Researchers of RUNMC have described the development of a severe allergic reaction after a blood transfusion
Researchers at the Department of
Laboratory Medicine, RUNMC have described in a recent edition of
NEJM the development of a severe allergic reaction after a blood
transfusion. They have strong evidence that peanut allergens in the
blood transfusion provoked a reaction in a patient with a peanut
It is known that when an allergic donor gives blood, the recipient might also, temporarily, take over the allergy. How this goes in the opposite situation was unknown. For example, what might happen when a patient who is allergic to peanuts receives blood from a donor who has eaten peanuts the night before?
Our research shows that although many properties of the peanut are destroyed by the gastric acid, a part of the peanut protein ("allergen") survives and enters the donor's bloodstream.
We describe a 6 years old patient who experienced a severe allergic reaction during a platelet transfusion. The donors were found to have eaten peanuts in the evening prior to donation. The patient proved to be allergic, not merely to raw peanuts, but also for the peanut protein in the blood. We believe this to provide strong evidence that, when confronted with apparently inexplicable reactions to transfusion, to allow for the possibility of allergens in the transfusion product, especially in patients with known allergies, In every blood transfusion there is a small risk for a transfusion-reaction, also in non-allergic patients. Clinicians are well aware of this and take pre-cautions to cope with transfusion-reactions. Whether or not our findings will change any of the current protocols surrounding blood donations or special blood products for allergic patients is difficult to tell at this moment. Further research is needed before evidence-based decisions on this point can be taken.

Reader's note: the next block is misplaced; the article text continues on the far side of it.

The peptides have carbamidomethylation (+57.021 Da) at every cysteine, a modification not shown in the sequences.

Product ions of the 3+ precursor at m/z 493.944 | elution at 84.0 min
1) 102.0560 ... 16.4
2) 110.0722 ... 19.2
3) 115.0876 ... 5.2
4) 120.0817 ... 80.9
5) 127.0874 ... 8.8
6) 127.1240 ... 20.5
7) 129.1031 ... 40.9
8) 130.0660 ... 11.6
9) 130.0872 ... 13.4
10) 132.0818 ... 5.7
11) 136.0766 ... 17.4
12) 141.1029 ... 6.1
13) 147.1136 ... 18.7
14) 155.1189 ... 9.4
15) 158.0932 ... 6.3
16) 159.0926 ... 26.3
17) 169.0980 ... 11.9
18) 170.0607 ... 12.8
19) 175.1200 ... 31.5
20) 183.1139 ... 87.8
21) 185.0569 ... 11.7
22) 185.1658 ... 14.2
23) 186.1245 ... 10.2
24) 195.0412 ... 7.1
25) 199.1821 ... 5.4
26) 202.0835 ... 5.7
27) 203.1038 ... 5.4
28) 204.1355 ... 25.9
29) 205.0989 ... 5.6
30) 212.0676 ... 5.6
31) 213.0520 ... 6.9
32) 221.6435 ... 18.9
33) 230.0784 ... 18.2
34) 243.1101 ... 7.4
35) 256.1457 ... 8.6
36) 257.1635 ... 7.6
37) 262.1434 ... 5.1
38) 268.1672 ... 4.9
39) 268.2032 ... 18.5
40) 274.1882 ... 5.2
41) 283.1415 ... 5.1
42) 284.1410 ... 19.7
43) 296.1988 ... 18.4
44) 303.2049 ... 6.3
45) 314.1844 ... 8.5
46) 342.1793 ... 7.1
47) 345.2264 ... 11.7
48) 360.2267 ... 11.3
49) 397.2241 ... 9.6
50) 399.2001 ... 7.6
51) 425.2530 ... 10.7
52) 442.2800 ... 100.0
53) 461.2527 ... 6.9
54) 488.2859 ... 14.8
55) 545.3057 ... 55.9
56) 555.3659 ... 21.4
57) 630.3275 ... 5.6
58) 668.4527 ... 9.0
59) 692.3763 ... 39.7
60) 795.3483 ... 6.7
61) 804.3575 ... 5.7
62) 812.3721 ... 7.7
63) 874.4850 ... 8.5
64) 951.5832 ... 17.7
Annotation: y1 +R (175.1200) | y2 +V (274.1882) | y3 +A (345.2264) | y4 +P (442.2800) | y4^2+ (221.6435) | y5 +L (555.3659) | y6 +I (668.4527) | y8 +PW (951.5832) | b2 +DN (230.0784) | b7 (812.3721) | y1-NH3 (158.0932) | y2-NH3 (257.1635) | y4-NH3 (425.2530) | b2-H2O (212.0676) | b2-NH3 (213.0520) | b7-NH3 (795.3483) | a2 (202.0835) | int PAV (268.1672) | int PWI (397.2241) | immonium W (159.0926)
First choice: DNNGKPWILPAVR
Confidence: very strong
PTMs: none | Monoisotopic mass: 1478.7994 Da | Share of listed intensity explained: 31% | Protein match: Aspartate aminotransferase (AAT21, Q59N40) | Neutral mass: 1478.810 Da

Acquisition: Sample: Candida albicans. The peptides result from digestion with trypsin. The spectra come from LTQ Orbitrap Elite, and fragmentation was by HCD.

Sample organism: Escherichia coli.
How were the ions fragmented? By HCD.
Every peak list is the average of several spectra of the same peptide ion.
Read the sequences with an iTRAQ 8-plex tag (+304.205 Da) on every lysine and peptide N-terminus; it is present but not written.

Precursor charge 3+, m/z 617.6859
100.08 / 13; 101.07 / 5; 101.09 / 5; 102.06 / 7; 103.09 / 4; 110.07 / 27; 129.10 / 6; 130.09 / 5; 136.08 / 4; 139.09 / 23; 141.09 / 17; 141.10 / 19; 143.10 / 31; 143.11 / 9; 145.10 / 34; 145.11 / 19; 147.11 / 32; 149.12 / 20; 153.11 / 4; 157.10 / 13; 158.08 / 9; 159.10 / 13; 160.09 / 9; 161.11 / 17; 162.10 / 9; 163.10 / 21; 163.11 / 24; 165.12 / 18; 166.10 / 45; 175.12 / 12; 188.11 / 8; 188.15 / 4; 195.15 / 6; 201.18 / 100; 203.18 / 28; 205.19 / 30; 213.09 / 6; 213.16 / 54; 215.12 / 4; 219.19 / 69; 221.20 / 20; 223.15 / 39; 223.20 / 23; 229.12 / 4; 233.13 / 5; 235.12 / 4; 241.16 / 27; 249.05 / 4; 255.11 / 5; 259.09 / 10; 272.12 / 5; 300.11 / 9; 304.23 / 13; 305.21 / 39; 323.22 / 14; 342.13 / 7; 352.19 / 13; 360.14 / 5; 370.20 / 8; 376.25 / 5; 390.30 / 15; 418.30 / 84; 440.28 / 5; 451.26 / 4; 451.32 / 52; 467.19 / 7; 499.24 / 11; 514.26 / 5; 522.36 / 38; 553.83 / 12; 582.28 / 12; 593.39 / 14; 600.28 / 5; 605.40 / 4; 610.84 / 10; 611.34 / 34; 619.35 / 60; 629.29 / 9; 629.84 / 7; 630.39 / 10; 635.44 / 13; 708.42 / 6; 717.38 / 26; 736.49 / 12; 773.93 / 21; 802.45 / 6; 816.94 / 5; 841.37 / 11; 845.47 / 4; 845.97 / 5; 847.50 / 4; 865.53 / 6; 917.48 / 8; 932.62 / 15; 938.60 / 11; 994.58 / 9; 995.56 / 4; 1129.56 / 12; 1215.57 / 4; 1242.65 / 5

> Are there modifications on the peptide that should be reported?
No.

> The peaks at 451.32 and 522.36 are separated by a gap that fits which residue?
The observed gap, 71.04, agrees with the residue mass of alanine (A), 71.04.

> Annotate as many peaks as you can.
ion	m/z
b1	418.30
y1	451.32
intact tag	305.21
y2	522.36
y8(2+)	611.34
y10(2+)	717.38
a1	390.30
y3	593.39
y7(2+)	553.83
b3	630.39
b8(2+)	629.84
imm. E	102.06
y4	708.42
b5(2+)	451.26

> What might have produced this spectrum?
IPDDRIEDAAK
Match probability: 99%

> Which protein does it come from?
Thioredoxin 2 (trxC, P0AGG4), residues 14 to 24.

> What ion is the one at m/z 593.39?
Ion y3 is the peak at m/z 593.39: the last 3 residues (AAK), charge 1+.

In conclusion, while it is true that every transfusion of blood carries a small risk of a reaction to it, even for patients without an allergy, we must not lose sight of how rare they are. And, furthermore, doctors know how to deal with a reaction should it arise.
Photo: Irma Joosten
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